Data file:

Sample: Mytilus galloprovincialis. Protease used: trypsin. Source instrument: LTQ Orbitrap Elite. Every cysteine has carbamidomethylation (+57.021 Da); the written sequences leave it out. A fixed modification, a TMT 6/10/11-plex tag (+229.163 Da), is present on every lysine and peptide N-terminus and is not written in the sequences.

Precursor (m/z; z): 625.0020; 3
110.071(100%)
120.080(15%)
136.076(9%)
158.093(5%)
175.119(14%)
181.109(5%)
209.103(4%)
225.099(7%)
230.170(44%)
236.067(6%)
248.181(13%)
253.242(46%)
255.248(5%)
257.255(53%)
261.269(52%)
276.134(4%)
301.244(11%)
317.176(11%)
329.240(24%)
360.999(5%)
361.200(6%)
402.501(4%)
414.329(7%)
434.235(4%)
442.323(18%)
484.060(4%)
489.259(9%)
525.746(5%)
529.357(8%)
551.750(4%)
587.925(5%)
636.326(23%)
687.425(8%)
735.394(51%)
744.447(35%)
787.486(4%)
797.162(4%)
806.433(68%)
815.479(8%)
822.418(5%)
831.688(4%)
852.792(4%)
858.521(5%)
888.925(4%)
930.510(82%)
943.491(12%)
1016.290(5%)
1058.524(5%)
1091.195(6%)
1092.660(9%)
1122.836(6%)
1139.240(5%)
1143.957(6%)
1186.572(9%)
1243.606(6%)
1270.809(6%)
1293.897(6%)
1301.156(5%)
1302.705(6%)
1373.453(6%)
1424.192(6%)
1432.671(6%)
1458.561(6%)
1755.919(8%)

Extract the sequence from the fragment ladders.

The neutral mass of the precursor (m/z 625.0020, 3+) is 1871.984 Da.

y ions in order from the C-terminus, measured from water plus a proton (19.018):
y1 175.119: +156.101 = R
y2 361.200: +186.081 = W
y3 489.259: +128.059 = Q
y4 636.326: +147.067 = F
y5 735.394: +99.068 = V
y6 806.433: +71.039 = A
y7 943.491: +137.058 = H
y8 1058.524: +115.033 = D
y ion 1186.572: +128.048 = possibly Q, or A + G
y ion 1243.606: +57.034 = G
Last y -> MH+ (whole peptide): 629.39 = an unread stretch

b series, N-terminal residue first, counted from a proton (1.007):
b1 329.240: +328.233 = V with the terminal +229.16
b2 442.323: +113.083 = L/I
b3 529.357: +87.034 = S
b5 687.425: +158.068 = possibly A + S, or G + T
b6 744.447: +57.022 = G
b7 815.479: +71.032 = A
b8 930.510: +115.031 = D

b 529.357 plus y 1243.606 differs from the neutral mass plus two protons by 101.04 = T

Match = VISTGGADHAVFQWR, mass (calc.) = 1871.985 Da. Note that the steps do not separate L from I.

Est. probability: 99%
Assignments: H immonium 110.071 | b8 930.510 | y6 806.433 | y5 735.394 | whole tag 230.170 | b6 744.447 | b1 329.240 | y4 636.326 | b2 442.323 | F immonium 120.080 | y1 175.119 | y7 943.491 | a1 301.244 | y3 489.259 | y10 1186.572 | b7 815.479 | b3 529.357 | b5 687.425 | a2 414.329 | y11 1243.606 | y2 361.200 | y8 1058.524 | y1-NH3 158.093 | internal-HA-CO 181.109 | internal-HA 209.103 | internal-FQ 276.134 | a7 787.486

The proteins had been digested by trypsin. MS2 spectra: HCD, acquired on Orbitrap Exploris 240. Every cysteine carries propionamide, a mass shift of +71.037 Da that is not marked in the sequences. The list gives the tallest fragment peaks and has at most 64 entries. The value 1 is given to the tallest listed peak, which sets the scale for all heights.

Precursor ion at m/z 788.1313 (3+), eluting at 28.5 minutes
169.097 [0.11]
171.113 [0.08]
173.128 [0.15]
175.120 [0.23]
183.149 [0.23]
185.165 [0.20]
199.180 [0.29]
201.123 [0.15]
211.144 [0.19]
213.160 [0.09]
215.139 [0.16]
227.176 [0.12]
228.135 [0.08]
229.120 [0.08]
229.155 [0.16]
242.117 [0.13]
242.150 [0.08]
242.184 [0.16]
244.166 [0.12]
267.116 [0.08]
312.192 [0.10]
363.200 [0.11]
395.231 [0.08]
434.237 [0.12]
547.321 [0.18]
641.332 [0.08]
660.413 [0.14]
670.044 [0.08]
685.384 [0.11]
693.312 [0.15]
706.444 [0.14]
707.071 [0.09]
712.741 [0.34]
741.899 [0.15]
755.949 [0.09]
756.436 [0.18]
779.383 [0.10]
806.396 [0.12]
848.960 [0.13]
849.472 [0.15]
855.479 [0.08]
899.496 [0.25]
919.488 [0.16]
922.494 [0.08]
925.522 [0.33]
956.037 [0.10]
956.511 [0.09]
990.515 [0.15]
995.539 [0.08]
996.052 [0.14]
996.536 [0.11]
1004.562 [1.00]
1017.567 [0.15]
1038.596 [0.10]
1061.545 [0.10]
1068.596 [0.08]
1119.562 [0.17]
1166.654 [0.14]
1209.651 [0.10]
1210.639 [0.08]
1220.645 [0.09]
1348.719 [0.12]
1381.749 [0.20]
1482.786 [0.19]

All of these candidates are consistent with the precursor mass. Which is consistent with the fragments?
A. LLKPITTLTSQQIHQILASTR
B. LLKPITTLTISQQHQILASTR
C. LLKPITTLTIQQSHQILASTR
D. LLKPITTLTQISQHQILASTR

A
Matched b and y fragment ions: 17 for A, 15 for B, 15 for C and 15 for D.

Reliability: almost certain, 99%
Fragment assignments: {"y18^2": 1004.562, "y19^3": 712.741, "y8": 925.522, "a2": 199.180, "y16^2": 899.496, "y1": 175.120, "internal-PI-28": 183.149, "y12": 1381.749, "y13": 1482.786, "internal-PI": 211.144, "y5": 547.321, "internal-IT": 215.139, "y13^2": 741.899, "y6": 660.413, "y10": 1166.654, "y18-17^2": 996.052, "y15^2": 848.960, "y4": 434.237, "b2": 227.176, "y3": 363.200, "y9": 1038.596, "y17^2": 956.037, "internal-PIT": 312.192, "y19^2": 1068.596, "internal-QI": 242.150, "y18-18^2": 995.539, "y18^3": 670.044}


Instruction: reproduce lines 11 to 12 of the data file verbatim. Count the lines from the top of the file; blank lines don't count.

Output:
230.170(44%)
236.067(6%)